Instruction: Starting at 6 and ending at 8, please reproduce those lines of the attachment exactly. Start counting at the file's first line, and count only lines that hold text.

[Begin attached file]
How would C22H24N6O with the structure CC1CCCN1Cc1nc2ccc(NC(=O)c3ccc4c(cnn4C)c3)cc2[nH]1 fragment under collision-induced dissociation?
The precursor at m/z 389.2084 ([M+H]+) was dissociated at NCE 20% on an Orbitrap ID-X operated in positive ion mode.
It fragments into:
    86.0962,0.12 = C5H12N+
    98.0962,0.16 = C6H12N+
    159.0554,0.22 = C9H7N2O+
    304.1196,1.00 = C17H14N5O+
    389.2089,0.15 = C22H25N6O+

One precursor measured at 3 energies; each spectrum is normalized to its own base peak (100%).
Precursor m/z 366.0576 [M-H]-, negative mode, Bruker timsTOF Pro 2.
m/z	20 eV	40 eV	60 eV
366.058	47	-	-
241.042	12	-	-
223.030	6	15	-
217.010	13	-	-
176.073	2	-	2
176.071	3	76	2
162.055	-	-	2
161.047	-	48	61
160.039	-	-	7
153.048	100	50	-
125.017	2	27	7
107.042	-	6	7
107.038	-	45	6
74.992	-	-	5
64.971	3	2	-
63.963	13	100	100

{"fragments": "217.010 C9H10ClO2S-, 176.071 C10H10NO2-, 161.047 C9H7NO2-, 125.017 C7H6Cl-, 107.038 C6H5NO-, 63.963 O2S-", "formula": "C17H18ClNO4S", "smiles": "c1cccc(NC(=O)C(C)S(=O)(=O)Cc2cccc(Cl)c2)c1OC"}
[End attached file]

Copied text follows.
    159.0554,0.22 = C9H7N2O+
    304.1196,1.00 = C17H14N5O+
    389.2089,0.15 = C22H25N6O+